How many times have you been driving down the road when you see a dog riding in the back of a truck? Maybe he has people sitting with him, but maybe not. He sways from side to side trying to keep his balance. All it would take is for the driver to slam on his brakes and the dog could go flying. The result could be injury or worse.
Dogs in trucks: numbers
There was a recent news story circulating from the American Humane organization that claimed some 100,000 dogs per year are killed due to riding in the back of trucks. This number seemed rather high so we contacted American Humane to ask about the source of their statistics. Unfortunately, they did not reply.
According to one source, DMV.org reports that thousands of dogs are killed each year riding in the back of pickup trucks. However, we searched the DMV.org web site and couldn’t find any statistics relating to this subject.
The American Veterinary Medical Association (AVMA) published a peer-reviewed summary, “Dogs Traveling in Truck Beds,” in 2007. From their summary:
Injuries incurred by dogs falling or jumping from truck beds or falling within truck beds are less common than injuries incurred by free-roaming dogs struck by vehicles. However, like injuries resulting from vehicular strikes, truck bed injuries tend to be severe and multiple and include fractures and abrasions., survey of veterinarians in Massachusetts found 141 practitioners (71% of those surveyed) had treated a total of 592 dogs that year that were injured as a result of riding in a truck bed. Data relating to dogs are limited, but data collected regarding human truck bed passengers indicate they are at significantly greater risk of injury than passengers riding in the cab. Riding in a truck bed may place dogs in contact with shifting loads sufficient to cause injuries and, if the truck bed is uncovered, expose them to road dust, debris, and heated metal surfaces.
If we take the AVMA’s data as typical, one state (Massachusetts) reported injuries for approximately 600 dogs in a year and the injuries tended to be severe. Information on dog deaths isn’t provided. If the information is extrapolated to 50 states, that would be approximately 30,000 dogs injured from riding in truck beds per year. It’s impossible to make assumptions about the number of dogs killed from riding in trucks based on this evidence but it’s likely that there are some dog fatalities.
According to the AVMA and other sources, some of the risks to dogs from riding unsecured in the back of pickup trucks include:
- Dirt, debris, and gravel can be sprayed in your dog’s face and eyes;
- According to AAA, an unrestrained 10-pound dog in a crash at 50 mph will exert roughly 500 pounds of force, while an unrestrained 80-pound dog in a crash at only 30 mph will exert approximately 2400 pounds of force. Any dog can be seriously injured in a crash, especially if he’s unrestrained;
- A dog thrown from a truck bed is at risk of broken bones, and gravel and road burn.
- In the worst cases, a dog can be fatally injured if he falls from a truck bed.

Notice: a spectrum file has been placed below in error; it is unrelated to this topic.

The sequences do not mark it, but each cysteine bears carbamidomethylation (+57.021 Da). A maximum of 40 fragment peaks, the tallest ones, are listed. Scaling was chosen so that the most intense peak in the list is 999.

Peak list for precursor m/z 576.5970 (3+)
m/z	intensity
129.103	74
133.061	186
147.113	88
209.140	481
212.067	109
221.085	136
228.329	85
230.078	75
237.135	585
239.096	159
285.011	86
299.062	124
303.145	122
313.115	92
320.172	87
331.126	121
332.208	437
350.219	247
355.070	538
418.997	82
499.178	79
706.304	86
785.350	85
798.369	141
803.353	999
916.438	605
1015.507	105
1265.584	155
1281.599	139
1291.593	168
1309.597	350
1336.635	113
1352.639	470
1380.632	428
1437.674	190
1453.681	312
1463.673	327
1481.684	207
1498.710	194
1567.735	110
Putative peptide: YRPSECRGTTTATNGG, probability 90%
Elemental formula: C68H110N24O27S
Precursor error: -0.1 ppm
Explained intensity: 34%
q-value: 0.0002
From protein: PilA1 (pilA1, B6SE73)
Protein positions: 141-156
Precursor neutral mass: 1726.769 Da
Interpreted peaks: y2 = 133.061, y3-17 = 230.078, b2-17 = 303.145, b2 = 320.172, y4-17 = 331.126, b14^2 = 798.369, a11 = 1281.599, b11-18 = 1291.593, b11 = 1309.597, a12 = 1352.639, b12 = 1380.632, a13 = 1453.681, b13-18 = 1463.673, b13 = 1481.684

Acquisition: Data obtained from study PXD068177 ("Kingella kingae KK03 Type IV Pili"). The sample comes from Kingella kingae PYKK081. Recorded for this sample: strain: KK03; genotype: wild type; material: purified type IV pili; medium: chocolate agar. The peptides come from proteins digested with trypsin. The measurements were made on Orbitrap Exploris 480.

The following states have laws that prevent dogs from riding in open trucks, at least on highways:
- New Hampshire
- Rhode Island
There can be exceptions for local travel. These laws don’t usually apply to farmers and people driving on private roads.
Keeping your dog safe if you have a truck
There are some safer ways to travel with your dog if you have a truck.
If your dog is riding in the front cab of your truck, he has the same risks as you when it comes to traffic accidents. Harnesses or safety restraints are recommended for dogs that ride in the cab. A safety harness can also limit your dog’s ability to distract you or interfere with your driving. It can minimize injuries to you and your dog if you have an accident.
Other alternatives include a tether for dogs that ride in the back of the truck. The AVMA notes that tethers raise the risk of tangling, choking, or even allowing the dog to be dragged behind the vehicle so this is not an ideal solution.
Some owners confine their dog in the back of the truck in a kennel or crate. If this method is used it’s important to have a kennel that gives your dog enough space to stand up and lie down but that’s not so large that your dog could be tossed around from one side of the crate to the other. The crate must also have plenty of ventilation and protection from the elements.
You can also use a kennel or carrier for your dog and place it in the cab of your truck. This method works well if you have a larger cab and you can place it behind your seats.
We are aware of the fact that not everyone has a small dog. It can be harder to put larger dogs in kennels and crates that comfortably fit in the cab of a truck. In these cases you would probably be better off using a harness, if possible.
Thousands of dogs riding in truck beds are severely injured each year and many die. These accidents can be avoided. If you have a pickup truck, we recommend that your dog ride up front in the cab with you. Use a harness as a safety restraint for your dog, if possible. A crate or kennel can also be a good choice. Please consider your dog’s safety when you drive.
I am glad to see someone else question the 100,000 claim American Humane stated. As a curious person and former journalist it just didn’t ring true. Just as you saw, I saw the repeated stories with the one source for the statistics and I also read the American Veterinary Medical Association’s report which is supported with some facts and sources. Thank you for doing this blog!